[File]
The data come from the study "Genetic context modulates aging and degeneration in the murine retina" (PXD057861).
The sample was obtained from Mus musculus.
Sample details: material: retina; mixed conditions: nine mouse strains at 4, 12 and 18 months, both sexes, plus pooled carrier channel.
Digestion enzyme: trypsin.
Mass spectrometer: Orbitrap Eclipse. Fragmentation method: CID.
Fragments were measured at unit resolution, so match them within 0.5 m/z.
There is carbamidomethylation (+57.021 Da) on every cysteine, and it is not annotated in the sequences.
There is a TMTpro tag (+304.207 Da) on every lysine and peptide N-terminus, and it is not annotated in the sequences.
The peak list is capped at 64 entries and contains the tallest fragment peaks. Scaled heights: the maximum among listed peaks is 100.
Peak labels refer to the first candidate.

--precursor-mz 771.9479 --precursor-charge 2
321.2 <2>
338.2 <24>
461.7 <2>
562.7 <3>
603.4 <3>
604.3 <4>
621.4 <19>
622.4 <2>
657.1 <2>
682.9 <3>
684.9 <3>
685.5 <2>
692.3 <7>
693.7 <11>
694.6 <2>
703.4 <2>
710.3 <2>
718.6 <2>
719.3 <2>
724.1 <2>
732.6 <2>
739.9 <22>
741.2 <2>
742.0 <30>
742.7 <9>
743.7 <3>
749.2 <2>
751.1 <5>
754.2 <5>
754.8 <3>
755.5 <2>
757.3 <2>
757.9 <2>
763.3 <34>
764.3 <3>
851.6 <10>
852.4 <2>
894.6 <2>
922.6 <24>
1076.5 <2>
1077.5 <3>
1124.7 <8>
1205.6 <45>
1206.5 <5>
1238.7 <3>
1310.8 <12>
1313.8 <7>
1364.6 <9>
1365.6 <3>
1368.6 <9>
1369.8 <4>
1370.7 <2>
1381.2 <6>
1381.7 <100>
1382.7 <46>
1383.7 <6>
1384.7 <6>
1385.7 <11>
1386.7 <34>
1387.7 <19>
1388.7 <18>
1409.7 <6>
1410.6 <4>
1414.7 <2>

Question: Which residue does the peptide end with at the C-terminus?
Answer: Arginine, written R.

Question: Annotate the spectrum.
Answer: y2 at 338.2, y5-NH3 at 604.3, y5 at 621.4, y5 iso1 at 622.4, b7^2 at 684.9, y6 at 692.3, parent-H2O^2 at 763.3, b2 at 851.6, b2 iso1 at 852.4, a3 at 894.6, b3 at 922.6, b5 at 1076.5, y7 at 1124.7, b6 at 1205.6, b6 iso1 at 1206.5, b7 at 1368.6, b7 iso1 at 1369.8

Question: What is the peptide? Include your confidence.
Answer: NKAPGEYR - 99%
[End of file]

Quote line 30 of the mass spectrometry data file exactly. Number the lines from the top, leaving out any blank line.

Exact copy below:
719.3 <2>